Informative Presentation Organizational Format
Frame your opening sentences carefully to engage your audience’s attention. Capture their attention but never abuse their emotions
Establish your relationship with your audience; an orientation like establishing your credibility; the “common ground” you share; reference to the situation or occasion; or maybe even use humor.
Provide a logical orientation into the body of your presentation via the thesis statement.
Thesis Statement/Central Idea/Preview
A single statement (maybe two) that captures the essence of your presentation and contains a preview of the main points that will come in the body of your speech. Moves with a short transitional statement into the body of your presentation.
A critical point in any presentation--it is here where you clearly establish what you will cover and the key ideas to be discussed. Vague or abstract theses statements/previews run the risk of leaving your audience confused as to what you will discuss.
Main Point #1
Normally, each main idea in the body of the speech must be adequately supported by material other than simply the speaker's opinion.
Common types of support include facts, statistics, examples, narratives, visual support, and testimony from both experts and lay sources. Within the body of the presentation it is critical that you give credit for work cited that is not your own. This tends to bolster the image of the speaker in the eyes of the audience. High quality sources usually will enhance the presenter’s credibility. This can be done easily by saying something like, “According to last week’s legislative session in Austin…”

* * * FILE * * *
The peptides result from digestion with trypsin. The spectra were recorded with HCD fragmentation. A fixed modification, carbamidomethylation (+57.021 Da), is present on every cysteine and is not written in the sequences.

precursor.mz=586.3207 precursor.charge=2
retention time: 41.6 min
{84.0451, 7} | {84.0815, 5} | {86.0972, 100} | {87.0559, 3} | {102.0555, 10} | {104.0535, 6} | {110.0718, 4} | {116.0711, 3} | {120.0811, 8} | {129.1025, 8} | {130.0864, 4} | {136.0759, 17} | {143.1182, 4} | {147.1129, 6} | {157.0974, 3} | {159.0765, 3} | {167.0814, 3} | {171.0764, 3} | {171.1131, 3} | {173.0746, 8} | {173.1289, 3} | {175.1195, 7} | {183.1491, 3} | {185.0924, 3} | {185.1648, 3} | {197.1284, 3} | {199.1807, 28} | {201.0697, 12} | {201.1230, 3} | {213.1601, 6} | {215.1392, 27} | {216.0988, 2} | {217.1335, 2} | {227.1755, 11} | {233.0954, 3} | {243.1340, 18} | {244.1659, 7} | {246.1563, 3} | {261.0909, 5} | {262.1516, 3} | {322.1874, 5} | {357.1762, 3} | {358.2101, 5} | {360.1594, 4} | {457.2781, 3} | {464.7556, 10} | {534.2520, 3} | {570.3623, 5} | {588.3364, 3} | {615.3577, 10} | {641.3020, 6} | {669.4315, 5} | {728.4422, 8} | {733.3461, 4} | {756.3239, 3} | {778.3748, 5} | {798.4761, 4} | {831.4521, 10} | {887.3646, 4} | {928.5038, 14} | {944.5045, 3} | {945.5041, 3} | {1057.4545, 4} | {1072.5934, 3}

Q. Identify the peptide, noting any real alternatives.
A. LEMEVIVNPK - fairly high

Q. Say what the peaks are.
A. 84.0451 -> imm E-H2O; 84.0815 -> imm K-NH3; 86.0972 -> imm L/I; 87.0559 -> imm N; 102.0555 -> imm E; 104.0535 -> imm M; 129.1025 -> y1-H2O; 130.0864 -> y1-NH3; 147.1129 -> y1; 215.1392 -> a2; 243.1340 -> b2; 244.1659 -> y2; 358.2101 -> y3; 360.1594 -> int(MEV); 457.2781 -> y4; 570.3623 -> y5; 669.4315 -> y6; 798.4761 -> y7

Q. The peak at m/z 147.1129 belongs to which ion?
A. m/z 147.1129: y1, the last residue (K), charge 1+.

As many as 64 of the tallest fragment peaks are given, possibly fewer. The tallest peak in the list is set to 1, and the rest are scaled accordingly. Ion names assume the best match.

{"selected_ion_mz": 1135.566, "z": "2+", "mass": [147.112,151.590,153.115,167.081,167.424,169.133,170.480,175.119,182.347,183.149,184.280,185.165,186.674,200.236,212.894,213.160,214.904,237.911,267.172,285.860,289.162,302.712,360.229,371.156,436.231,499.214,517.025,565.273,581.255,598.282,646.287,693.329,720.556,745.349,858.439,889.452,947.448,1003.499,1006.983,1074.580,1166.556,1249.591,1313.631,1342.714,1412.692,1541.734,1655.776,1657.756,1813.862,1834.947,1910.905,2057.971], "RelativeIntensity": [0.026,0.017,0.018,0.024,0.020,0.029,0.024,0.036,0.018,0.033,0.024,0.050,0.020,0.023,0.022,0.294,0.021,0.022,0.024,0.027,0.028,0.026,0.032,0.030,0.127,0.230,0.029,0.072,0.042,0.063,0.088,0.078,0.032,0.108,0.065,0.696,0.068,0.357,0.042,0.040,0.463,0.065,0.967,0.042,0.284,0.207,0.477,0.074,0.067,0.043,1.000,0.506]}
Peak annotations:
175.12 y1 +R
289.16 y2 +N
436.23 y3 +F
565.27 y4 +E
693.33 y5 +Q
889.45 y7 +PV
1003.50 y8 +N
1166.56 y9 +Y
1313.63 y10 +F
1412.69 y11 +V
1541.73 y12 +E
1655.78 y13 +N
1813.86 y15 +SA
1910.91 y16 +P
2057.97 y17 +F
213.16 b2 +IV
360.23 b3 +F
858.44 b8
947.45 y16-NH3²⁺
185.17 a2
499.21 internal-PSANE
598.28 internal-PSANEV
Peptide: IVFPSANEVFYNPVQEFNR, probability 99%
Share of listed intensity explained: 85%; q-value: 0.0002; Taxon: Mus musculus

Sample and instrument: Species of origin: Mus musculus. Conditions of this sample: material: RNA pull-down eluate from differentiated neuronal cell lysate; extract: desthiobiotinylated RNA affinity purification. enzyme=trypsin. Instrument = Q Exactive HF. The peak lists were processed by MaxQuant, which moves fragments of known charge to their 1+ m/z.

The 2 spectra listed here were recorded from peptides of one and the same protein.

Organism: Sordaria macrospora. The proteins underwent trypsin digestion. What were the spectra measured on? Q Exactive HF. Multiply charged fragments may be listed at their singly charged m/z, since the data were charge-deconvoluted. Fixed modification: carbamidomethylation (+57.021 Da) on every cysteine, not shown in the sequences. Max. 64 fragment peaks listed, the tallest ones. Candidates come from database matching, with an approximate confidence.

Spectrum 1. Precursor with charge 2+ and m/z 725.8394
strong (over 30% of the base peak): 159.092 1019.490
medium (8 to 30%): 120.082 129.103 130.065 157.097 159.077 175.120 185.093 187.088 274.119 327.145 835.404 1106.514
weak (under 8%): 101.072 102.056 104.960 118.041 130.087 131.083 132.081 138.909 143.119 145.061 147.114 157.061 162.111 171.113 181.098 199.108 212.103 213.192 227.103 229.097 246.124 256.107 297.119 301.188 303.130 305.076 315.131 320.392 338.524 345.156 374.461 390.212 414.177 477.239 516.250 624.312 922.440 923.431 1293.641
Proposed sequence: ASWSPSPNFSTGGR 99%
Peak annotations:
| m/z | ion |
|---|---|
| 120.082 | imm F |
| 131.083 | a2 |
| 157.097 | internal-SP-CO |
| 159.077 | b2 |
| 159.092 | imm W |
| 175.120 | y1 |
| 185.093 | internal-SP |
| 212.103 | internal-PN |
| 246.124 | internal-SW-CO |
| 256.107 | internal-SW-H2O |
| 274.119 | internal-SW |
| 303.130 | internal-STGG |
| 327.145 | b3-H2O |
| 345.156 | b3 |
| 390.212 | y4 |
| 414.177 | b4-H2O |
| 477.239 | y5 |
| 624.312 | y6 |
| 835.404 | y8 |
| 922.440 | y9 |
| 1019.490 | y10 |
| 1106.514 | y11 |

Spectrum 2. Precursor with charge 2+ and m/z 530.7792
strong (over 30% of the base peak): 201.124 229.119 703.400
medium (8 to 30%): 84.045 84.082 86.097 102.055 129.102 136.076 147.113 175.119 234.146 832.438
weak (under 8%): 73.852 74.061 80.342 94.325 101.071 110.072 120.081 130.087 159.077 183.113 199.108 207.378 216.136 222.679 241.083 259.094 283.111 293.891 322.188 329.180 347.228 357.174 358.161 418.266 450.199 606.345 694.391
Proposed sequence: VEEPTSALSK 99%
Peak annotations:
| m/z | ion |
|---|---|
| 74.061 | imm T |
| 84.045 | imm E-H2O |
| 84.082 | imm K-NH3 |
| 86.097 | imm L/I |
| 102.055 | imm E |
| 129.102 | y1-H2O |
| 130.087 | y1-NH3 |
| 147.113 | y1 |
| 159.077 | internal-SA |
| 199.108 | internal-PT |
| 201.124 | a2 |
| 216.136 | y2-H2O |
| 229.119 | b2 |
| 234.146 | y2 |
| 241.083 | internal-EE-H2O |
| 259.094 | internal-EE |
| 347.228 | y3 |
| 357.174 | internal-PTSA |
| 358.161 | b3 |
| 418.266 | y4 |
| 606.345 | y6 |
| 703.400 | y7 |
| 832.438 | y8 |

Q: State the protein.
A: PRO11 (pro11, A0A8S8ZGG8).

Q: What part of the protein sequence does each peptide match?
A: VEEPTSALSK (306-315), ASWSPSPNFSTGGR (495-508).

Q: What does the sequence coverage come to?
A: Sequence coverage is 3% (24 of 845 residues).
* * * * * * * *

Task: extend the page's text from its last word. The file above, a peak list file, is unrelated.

Transitional statement is needed from one main point to the next.
Main Point #2
(same comments as above)
Main Point #3
(same comments as above)
Transition from body of speech into conclusion--common transitions that lead to the end of a speech are phrases like “in conclusion...” “let me recap what I’ve covered today...” and “in summary, let me remind you of the key ideas I’ve presented to you today....”
Summary of Main Points
A brief recap of the central points is made--touching on the key ideas presenting in each.
Summary should be in general terms since specifics have already been presented.
A good rule of thumb is to provide approximately 20-30 second summary of the main ideas presented. Serves to remind and clarify.
The speech wrap-up that leaves the audience aware the presentation is over. We want to avoid a situation in which you are finished but the audience doesn’t know it.
Often effective closing thoughts incorporate some type of reference back to how the speech was opened. This is much like the “icing on the cake,” and can help make a good presentation even better.
When in doubt, simply end with “thank you...what questions do you have for me?”